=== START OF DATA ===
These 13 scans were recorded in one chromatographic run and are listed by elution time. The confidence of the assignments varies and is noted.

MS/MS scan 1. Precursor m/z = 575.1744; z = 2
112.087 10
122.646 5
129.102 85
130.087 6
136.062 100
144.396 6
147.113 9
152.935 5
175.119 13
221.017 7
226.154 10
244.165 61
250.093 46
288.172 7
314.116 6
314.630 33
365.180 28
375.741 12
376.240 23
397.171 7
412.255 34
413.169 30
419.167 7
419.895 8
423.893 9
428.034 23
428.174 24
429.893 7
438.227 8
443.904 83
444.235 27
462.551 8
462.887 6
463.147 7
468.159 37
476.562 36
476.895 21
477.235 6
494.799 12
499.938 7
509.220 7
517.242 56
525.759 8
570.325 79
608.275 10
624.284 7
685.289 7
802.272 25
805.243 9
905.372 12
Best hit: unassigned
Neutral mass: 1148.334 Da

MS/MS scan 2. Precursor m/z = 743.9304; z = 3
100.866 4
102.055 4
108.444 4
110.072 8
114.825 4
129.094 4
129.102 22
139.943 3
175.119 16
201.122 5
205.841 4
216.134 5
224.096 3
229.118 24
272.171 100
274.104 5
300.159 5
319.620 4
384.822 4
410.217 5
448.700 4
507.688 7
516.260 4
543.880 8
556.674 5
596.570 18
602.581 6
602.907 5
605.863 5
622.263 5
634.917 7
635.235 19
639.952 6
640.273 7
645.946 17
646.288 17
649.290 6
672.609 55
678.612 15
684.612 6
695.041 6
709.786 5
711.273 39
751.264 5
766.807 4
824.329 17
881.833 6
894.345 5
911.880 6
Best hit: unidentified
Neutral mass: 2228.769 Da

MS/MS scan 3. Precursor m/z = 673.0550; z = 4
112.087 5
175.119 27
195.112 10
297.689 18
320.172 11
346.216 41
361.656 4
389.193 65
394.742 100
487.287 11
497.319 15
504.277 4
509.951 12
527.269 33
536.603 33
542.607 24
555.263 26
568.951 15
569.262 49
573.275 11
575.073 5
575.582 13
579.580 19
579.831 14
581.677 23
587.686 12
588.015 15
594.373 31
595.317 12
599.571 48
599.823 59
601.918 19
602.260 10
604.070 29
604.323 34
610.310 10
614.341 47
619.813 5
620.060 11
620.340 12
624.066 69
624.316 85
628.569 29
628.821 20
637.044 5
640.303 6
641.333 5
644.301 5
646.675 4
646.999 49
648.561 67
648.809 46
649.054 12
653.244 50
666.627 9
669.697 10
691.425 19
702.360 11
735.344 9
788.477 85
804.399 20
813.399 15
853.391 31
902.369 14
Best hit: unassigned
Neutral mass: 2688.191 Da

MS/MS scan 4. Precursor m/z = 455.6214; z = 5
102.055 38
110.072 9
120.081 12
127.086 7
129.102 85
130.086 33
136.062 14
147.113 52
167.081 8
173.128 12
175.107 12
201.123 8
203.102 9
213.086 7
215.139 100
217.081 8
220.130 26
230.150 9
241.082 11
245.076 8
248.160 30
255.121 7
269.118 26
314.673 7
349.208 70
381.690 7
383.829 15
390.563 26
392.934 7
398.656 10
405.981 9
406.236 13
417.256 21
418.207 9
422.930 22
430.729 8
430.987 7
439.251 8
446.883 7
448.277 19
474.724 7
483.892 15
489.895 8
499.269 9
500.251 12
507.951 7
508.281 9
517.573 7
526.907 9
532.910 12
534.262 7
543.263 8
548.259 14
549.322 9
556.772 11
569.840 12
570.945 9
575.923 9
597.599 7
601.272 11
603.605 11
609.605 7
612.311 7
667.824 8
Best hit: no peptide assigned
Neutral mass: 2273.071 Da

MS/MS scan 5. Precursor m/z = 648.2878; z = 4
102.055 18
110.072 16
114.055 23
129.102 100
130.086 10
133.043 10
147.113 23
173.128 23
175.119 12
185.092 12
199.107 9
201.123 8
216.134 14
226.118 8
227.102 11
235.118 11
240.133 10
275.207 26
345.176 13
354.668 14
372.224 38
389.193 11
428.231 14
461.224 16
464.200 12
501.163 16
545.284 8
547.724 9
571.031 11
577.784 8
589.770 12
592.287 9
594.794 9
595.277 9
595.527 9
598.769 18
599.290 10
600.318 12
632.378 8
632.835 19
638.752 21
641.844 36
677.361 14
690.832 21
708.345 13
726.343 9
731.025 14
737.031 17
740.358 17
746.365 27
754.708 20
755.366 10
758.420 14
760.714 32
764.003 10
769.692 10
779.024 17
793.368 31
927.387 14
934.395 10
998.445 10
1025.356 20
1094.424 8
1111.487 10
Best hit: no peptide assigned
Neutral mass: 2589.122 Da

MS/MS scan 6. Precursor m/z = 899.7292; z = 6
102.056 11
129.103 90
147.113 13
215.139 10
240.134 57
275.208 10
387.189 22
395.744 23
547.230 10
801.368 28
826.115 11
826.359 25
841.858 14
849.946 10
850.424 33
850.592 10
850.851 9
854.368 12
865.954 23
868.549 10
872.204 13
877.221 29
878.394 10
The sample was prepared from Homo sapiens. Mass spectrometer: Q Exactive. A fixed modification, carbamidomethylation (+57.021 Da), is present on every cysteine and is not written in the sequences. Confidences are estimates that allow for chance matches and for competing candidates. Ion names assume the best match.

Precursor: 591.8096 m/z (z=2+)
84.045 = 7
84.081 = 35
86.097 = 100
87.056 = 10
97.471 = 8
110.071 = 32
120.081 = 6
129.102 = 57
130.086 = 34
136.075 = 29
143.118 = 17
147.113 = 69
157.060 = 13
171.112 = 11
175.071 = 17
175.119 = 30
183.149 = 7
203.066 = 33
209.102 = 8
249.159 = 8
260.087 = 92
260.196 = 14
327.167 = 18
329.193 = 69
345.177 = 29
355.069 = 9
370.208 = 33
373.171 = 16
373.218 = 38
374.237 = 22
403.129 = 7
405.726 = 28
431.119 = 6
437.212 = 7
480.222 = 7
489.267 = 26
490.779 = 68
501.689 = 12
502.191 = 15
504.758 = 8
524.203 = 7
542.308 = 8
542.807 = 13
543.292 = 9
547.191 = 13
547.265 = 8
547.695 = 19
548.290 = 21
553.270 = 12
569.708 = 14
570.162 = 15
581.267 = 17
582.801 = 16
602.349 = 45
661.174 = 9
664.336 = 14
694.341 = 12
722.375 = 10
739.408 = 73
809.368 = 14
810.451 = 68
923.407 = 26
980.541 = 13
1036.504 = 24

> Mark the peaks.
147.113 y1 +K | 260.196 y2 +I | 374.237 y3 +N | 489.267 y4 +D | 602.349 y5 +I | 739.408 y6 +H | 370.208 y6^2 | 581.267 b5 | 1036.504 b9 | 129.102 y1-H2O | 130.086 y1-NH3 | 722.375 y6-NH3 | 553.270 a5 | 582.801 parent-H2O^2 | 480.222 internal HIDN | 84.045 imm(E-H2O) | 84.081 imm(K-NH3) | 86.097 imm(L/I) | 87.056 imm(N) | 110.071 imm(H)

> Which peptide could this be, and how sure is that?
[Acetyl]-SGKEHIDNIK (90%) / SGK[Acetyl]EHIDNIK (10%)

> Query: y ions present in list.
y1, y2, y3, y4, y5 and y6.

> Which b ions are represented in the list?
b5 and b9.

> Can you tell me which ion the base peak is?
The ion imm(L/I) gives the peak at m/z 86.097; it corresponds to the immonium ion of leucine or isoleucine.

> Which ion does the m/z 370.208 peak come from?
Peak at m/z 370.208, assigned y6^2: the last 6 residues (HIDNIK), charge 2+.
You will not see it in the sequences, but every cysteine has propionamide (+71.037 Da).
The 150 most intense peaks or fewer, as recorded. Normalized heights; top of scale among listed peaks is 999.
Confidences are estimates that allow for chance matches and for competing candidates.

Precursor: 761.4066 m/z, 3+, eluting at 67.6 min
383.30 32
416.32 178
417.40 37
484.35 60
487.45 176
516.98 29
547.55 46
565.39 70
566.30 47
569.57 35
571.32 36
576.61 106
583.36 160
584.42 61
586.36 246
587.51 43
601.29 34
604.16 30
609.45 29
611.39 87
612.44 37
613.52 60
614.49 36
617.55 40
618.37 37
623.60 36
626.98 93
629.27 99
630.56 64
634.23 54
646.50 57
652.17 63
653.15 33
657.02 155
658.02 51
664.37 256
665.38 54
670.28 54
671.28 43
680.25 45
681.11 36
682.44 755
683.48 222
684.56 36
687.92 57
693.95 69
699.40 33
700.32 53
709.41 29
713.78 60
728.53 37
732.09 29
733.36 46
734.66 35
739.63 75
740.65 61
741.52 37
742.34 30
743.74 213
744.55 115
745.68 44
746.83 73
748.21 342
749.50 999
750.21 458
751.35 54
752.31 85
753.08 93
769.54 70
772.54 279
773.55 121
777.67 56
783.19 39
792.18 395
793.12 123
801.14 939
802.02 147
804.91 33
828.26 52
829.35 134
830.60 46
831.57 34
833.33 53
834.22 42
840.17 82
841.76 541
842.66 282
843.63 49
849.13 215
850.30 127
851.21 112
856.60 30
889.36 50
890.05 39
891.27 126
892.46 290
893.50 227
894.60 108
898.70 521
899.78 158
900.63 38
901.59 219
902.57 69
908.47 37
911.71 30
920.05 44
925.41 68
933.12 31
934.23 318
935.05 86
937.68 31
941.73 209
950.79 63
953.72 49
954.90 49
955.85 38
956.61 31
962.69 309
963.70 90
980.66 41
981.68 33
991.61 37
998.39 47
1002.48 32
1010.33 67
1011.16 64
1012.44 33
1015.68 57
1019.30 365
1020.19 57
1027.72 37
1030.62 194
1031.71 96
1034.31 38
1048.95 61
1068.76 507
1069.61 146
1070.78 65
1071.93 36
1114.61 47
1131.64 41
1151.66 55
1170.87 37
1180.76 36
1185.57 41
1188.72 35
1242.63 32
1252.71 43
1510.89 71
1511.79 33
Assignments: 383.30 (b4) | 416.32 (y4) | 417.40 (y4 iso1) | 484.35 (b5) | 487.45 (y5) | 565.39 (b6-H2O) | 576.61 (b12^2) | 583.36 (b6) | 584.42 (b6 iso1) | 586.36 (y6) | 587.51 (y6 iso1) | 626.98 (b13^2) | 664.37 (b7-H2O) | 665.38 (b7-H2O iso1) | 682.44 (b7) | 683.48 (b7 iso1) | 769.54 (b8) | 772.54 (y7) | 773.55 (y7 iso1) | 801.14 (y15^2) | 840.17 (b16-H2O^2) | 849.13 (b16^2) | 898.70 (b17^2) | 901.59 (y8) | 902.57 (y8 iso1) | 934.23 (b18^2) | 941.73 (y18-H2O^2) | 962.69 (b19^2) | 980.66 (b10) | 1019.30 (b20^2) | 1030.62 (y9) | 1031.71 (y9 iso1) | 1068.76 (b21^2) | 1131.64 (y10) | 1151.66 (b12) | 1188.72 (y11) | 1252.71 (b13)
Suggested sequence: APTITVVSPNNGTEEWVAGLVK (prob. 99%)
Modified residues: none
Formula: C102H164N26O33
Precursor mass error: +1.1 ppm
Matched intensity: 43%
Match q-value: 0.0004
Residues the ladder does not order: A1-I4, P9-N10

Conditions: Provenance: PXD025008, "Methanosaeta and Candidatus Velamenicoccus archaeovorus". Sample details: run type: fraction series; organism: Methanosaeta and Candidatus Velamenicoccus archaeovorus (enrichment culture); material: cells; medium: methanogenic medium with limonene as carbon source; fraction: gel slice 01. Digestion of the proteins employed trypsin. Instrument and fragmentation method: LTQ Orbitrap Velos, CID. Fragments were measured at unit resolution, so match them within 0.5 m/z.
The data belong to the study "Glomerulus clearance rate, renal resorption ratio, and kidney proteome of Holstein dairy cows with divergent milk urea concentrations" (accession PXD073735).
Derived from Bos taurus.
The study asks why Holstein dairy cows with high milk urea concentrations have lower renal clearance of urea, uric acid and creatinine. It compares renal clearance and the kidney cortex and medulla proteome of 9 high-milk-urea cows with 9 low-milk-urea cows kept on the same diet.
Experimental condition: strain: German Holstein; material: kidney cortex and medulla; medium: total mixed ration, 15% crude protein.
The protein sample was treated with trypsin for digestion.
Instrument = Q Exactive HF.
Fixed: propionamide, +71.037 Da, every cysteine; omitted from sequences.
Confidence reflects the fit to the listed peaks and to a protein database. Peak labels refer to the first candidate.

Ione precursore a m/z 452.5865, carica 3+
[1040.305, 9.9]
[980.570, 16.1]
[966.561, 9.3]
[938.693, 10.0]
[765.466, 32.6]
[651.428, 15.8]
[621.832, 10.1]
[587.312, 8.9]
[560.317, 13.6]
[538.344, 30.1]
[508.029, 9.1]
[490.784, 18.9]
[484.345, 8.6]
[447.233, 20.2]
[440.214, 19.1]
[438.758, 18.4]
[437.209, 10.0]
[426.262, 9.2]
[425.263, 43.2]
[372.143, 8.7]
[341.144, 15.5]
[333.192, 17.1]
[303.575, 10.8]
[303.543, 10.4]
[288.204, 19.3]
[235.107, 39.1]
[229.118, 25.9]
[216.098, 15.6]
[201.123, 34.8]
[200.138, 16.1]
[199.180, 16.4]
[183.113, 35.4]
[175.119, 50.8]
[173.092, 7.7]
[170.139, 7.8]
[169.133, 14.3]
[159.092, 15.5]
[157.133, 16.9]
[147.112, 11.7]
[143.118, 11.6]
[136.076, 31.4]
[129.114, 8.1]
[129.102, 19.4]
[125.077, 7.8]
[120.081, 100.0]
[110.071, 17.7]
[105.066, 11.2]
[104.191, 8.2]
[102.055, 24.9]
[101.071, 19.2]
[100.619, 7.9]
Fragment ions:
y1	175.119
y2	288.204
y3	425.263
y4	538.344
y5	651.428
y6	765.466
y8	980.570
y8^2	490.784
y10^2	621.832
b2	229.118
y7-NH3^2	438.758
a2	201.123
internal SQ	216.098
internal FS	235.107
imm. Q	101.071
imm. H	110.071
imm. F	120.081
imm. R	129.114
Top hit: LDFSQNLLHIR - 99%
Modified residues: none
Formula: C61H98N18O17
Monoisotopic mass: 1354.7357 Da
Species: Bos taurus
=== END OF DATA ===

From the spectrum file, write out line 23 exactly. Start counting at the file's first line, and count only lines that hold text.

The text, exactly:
412.255 34